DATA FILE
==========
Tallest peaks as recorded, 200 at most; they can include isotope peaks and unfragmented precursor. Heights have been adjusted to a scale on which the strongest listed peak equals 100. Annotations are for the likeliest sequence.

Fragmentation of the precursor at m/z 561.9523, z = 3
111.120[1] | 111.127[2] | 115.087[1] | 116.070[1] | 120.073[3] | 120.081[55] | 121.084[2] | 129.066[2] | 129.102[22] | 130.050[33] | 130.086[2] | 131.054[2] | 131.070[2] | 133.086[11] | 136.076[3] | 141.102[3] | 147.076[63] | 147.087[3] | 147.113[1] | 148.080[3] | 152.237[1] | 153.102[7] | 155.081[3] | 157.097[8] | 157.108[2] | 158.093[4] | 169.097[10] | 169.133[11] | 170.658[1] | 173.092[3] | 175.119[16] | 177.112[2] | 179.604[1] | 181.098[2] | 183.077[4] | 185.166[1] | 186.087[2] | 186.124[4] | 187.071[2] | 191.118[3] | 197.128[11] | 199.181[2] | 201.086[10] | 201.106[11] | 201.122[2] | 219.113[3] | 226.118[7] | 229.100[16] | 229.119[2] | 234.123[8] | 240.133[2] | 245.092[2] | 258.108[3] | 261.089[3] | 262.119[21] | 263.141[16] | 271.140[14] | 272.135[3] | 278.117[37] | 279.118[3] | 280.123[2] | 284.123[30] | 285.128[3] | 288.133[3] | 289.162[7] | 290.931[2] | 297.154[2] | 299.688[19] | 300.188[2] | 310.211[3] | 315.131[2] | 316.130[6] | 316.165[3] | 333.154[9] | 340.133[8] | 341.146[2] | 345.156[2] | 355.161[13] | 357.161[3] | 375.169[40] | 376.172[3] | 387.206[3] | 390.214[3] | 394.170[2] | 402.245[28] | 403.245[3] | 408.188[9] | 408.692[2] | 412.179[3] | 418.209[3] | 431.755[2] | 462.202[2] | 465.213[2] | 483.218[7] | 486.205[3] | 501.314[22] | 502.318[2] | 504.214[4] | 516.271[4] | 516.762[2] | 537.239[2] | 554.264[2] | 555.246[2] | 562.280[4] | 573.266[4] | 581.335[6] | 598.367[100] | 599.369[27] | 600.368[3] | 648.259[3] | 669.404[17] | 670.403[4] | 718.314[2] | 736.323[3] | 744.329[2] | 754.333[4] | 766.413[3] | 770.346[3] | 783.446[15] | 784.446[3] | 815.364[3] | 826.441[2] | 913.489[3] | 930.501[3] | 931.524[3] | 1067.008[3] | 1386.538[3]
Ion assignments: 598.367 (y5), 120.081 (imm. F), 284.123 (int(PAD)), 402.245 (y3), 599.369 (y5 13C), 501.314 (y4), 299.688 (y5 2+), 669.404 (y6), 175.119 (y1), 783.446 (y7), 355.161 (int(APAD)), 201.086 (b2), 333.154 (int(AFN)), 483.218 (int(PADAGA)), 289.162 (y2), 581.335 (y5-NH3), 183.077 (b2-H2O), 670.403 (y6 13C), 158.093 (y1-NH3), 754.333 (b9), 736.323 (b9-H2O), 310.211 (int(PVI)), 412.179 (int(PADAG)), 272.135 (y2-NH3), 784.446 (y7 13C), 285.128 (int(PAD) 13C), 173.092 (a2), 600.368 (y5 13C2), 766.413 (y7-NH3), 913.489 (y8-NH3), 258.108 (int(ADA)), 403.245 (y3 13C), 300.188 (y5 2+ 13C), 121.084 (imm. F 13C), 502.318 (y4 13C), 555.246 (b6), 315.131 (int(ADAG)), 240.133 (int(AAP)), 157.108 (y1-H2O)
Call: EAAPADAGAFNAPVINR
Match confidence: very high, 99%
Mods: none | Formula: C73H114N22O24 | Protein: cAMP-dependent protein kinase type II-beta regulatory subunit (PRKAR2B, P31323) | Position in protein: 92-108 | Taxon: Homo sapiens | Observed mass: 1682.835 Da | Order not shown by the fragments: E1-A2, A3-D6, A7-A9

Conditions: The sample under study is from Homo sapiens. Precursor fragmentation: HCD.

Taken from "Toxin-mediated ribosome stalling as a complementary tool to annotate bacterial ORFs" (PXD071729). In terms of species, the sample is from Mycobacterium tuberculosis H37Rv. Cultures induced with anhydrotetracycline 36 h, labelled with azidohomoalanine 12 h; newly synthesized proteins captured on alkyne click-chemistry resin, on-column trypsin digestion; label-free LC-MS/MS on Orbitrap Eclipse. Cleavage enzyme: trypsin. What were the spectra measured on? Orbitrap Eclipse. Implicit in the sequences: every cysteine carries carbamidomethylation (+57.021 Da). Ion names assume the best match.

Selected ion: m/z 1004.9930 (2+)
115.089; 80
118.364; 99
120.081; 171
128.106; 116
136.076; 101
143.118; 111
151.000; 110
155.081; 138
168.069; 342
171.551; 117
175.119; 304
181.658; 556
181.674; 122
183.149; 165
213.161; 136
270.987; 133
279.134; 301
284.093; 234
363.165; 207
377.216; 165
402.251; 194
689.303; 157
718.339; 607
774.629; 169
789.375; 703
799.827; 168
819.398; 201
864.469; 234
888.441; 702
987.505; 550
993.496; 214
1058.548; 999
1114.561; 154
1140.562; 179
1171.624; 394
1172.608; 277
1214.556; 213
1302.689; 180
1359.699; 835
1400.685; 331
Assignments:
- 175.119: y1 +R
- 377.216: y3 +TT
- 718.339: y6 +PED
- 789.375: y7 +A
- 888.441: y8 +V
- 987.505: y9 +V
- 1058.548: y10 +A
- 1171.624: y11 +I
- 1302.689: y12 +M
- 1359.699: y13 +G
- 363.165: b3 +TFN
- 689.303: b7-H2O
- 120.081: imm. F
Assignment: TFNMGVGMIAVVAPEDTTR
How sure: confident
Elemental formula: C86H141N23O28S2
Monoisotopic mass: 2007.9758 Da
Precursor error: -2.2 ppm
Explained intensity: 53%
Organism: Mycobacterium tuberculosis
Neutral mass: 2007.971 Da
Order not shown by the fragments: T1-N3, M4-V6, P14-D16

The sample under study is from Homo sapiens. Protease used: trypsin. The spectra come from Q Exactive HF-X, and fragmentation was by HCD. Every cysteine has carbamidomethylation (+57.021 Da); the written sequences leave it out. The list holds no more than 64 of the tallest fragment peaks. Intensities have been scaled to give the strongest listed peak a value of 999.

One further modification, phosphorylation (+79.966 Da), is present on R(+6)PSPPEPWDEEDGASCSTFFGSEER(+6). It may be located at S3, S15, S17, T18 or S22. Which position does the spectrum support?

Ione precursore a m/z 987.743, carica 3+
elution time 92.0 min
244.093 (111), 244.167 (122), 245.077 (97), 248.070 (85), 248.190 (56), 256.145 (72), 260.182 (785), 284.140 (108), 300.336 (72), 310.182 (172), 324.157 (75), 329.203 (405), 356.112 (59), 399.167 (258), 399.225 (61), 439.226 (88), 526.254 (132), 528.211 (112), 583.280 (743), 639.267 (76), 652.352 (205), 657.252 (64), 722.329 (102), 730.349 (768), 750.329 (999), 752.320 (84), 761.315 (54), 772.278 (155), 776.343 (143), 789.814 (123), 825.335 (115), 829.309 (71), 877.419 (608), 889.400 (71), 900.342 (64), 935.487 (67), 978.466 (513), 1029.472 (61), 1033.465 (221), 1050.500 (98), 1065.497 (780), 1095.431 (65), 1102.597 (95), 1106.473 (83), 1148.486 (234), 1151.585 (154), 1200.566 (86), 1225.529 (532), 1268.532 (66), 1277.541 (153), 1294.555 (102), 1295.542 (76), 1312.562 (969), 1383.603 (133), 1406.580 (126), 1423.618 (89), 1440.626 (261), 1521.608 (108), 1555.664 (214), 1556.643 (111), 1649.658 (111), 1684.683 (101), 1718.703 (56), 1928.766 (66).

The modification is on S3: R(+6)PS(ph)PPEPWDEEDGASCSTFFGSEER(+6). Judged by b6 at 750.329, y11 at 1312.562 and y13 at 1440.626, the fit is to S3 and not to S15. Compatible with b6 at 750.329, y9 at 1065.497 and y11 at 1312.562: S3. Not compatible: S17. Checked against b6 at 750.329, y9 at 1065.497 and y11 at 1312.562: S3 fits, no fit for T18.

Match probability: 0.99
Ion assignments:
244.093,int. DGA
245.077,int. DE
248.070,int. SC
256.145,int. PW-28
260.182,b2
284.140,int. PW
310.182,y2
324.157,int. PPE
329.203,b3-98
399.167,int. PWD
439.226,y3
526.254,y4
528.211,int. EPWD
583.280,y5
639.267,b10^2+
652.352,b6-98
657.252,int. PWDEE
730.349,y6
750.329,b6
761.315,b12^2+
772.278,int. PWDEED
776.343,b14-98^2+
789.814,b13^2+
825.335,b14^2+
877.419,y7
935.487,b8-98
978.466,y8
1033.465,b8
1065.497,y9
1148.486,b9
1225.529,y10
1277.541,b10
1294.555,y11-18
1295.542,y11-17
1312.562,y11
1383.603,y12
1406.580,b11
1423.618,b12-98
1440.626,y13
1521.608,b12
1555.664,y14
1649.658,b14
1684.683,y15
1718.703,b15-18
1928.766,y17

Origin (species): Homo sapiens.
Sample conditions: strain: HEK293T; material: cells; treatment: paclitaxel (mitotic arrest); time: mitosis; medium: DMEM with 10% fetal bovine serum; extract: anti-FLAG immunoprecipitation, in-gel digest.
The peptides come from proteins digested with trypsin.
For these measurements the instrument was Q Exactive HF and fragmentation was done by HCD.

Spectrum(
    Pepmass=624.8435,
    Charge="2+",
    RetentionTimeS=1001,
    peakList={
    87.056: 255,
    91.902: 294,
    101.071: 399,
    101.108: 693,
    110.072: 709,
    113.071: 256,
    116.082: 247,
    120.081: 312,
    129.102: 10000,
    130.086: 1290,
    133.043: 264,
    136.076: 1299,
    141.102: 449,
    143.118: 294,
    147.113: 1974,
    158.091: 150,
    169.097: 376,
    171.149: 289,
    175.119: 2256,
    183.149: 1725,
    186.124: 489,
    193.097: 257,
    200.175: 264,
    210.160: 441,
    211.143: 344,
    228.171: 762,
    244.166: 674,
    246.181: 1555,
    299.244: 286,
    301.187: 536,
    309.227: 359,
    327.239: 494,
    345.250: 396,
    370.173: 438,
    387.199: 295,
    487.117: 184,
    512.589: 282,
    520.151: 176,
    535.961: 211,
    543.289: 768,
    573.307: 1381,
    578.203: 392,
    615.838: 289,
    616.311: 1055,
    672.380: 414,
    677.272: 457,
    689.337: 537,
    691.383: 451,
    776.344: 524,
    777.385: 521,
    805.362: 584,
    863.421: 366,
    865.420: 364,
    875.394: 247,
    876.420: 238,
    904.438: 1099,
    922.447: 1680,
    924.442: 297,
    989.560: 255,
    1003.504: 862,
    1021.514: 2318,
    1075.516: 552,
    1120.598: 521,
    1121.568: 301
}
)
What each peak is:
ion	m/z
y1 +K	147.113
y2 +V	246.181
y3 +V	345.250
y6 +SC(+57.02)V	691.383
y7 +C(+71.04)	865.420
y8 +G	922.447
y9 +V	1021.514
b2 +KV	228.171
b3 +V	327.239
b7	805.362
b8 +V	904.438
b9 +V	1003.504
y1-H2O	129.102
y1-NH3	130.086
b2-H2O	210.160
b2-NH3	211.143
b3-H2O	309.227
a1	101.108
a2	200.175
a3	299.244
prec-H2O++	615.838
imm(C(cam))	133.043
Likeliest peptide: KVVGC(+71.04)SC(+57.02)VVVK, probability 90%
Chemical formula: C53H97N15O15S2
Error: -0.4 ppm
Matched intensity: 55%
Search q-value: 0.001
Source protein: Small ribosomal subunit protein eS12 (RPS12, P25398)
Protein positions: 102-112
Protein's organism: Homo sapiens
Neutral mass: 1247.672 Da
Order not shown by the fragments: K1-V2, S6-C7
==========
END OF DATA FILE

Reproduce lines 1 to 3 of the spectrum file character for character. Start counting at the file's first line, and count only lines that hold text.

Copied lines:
Tallest peaks as recorded, 200 at most; they can include isotope peaks and unfragmented precursor. Heights have been adjusted to a scale on which the strongest listed peak equals 100. Annotations are for the likeliest sequence.

Fragmentation of the precursor at m/z 561.9523, z = 3
111.120[1] | 111.127[2] | 115.087[1] | 116.070[1] | 120.073[3] | 120.081[55] | 121.084[2] | 129.066[2] | 129.102[22] | 130.050[33] | 130.086[2] | 131.054[2] | 131.070[2] | 133.086[11] | 136.076[3] | 141.102[3] | 147.076[63] | 147.087[3] | 147.113[1] | 148.080[3] | 152.237[1] | 153.102[7] | 155.081[3] | 157.097[8] | 157.108[2] | 158.093[4] | 169.097[10] | 169.133[11] | 170.658[1] | 173.092[3] | 175.119[16] | 177.112[2] | 179.604[1] | 181.098[2] | 183.077[4] | 185.166[1] | 186.087[2] | 186.124[4] | 187.071[2] | 191.118[3] | 197.128[11] | 199.181[2] | 201.086[10] | 201.106[11] | 201.122[2] | 219.113[3] | 226.118[7] | 229.100[16] | 229.119[2] | 234.123[8] | 240.133[2] | 245.092[2] | 258.108[3] | 261.089[3] | 262.119[21] | 263.141[16] | 271.140[14] | 272.135[3] | 278.117[37] | 279.118[3] | 280.123[2] | 284.123[30] | 285.128[3] | 288.133[3] | 289.162[7] | 290.931[2] | 297.154[2] | 299.688[19] | 300.188[2] | 310.211[3] | 315.131[2] | 316.130[6] | 316.165[3] | 333.154[9] | 340.133[8] | 341.146[2] | 345.156[2] | 355.161[13] | 357.161[3] | 375.169[40] | 376.172[3] | 387.206[3] | 390.214[3] | 394.170[2] | 402.245[28] | 403.245[3] | 408.188[9] | 408.692[2] | 412.179[3] | 418.209[3] | 431.755[2] | 462.202[2] | 465.213[2] | 483.218[7] | 486.205[3] | 501.314[22] | 502.318[2] | 504.214[4] | 516.271[4] | 516.762[2] | 537.239[2] | 554.264[2] | 555.246[2] | 562.280[4] | 573.266[4] | 581.335[6] | 598.367[100] | 599.369[27] | 600.368[3] | 648.259[3] | 669.404[17] | 670.403[4] | 718.314[2] | 736.323[3] | 744.329[2] | 754.333[4] | 766.413[3] | 770.346[3] | 783.446[15] | 784.446[3] | 815.364[3] | 826.441[2] | 913.489[3] | 930.501[3] | 931.524[3] | 1067.008[3] | 1386.538[3]